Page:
A leading theory, NASA reports, is that the X-rays are a result of decaying "sterile neutrinos," which are particles that could potentially produce dark matter. Astronomers believe dark matter accounts for 85 percent of all matter in the universe, but dark matter does not emit or absorb light as does the "normal" matter in planets, stars, and galaxies, so its detection is much more difficult.
NASA notes that normal matter may also have created the emission line, which appeared in the Perseus galaxy cluster, but astronomers are excited at the prospect that the sterile neutrinos may be at play. The scientists' next step will be combining the data with results from other missions to see if the same X-ray signal appears in other galaxy clusters. Thus far, the line has also been found in 73 other galaxy clusters using NASA's XMM-Newton.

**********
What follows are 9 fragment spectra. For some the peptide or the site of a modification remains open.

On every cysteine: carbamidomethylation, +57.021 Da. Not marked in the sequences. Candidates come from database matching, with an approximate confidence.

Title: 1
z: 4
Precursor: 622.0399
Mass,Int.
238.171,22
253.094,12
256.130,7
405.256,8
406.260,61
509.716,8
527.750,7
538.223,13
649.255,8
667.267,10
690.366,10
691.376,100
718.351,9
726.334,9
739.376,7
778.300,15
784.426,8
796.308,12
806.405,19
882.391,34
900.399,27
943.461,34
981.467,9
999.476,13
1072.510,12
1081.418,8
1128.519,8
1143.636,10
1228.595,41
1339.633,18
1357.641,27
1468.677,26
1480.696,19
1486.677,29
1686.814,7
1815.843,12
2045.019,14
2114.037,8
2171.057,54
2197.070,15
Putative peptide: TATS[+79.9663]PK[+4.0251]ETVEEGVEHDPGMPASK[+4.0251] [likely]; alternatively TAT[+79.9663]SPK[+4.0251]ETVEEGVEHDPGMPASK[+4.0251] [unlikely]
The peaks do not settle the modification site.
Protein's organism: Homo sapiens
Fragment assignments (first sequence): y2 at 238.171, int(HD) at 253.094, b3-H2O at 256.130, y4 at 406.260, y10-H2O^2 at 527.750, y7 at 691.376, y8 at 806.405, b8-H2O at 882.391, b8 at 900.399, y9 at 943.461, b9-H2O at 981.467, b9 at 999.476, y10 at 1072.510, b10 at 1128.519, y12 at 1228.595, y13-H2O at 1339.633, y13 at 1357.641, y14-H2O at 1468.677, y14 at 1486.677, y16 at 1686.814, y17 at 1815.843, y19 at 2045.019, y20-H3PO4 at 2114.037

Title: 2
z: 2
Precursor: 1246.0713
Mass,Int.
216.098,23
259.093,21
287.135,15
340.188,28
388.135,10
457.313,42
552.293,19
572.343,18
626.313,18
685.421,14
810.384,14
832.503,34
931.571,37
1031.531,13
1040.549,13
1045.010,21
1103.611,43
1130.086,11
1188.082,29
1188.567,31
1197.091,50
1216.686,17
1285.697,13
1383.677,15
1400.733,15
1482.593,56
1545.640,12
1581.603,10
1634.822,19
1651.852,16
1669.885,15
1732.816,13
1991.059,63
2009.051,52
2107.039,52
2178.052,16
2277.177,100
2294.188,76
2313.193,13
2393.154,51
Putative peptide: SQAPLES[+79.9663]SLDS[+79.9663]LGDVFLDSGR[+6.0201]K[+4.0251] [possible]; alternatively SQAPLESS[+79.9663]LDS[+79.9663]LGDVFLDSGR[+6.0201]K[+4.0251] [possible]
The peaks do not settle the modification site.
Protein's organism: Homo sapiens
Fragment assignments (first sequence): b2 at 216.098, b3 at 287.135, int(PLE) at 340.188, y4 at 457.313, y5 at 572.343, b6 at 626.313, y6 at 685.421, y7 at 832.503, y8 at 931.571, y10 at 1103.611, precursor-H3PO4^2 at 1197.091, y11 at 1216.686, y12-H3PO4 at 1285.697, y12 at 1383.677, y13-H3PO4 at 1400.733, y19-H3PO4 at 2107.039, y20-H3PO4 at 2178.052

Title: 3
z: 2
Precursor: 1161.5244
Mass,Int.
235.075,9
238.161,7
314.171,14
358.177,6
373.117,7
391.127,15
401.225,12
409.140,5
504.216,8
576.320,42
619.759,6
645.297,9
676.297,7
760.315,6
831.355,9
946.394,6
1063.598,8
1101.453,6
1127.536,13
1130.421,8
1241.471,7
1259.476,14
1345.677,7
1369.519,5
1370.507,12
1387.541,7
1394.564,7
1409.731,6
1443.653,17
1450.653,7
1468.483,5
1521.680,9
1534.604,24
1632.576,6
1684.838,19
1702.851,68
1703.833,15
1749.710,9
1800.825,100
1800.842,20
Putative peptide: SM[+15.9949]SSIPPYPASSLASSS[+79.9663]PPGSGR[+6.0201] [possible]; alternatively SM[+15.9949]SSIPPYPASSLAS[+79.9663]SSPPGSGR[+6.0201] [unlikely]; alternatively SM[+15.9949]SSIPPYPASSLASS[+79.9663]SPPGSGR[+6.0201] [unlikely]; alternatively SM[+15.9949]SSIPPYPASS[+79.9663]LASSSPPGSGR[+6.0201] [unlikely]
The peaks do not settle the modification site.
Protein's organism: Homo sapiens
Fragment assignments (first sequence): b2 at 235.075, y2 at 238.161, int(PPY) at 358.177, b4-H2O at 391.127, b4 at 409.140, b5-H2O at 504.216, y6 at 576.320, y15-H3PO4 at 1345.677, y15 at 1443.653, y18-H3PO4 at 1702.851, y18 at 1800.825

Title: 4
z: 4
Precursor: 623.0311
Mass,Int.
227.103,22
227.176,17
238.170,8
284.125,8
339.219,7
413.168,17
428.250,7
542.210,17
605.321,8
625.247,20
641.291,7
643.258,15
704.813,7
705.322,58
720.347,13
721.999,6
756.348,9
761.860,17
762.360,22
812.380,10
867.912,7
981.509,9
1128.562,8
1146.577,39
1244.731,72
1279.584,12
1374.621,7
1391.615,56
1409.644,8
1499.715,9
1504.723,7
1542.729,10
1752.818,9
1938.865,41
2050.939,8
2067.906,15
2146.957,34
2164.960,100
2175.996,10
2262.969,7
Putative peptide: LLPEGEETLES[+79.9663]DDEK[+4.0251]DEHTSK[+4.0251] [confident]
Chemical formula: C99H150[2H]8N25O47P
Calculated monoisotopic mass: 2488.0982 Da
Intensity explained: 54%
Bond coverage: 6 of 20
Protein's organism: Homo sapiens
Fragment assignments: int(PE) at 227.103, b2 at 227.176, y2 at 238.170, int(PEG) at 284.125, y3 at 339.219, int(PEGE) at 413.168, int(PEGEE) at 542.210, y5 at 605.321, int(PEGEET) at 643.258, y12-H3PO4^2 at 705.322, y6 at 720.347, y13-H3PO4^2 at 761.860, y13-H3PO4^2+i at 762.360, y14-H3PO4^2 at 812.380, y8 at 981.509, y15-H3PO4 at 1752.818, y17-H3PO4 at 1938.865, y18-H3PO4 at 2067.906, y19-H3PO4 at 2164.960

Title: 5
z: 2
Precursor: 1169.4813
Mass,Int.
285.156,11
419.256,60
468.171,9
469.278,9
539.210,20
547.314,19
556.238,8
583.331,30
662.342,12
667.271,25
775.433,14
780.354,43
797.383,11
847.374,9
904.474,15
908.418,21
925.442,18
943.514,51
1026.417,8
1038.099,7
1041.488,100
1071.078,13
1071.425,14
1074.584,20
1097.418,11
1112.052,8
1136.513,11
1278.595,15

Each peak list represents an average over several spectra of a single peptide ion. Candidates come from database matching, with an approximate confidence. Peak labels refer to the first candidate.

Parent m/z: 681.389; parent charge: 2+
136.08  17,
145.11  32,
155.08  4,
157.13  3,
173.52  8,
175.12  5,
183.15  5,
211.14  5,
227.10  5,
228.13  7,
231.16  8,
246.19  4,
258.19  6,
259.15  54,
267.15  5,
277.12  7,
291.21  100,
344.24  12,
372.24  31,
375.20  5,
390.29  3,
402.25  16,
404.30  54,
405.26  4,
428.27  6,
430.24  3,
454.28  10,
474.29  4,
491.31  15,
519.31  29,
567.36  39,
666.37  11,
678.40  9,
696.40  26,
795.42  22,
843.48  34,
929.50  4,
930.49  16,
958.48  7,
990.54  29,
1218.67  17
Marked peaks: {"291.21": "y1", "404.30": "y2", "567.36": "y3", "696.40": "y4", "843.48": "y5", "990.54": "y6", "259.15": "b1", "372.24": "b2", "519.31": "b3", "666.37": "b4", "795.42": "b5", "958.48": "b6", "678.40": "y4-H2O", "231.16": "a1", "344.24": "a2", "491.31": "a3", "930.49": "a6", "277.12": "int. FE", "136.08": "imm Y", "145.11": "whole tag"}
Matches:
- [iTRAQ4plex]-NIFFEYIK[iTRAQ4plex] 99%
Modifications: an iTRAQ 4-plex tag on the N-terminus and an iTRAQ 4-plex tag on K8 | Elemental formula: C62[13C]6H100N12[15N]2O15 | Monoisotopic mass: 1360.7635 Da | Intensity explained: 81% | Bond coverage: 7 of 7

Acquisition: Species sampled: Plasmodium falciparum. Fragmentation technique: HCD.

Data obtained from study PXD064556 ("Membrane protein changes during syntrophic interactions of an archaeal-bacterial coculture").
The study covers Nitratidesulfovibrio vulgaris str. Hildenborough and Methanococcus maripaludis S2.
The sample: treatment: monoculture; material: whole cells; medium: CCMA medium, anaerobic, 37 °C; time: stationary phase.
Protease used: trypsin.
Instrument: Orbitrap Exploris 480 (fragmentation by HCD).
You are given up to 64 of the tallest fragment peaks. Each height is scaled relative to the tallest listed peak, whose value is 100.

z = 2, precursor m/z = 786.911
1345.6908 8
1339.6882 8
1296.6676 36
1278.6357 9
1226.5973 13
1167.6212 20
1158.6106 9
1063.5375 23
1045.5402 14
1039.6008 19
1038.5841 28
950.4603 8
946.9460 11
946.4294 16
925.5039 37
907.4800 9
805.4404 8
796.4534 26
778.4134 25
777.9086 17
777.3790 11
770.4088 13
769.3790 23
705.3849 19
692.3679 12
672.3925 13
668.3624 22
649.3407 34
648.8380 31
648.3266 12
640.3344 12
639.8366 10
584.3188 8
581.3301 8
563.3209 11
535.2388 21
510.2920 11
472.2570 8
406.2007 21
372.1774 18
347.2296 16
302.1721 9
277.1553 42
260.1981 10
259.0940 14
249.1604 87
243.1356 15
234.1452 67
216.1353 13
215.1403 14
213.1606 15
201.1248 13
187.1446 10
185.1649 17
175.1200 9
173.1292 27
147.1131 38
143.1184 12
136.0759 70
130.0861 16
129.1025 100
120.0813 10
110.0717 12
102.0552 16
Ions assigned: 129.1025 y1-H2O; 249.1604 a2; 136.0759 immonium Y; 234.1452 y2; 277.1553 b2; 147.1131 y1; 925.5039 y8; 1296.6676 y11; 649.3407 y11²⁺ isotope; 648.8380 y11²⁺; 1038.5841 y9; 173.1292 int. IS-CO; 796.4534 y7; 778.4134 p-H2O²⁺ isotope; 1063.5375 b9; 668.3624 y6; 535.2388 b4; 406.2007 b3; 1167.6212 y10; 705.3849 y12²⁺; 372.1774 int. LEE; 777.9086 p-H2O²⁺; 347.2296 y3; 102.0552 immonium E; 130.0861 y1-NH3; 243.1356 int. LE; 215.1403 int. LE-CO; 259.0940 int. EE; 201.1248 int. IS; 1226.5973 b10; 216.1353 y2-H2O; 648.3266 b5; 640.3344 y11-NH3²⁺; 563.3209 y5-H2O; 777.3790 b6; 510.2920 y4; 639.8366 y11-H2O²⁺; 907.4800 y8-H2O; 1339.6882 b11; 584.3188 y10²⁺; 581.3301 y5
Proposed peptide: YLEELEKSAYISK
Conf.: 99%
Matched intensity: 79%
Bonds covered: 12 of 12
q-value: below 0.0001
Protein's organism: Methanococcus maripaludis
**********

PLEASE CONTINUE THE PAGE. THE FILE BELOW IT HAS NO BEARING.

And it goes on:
"We know that the dark matter explanation is a long shot, but the pay-off would be huge if we're right," Esra Bulbul, leader of the study and a fellow at the Harvard-Smithsonian Center for Astrophysics, told NASA.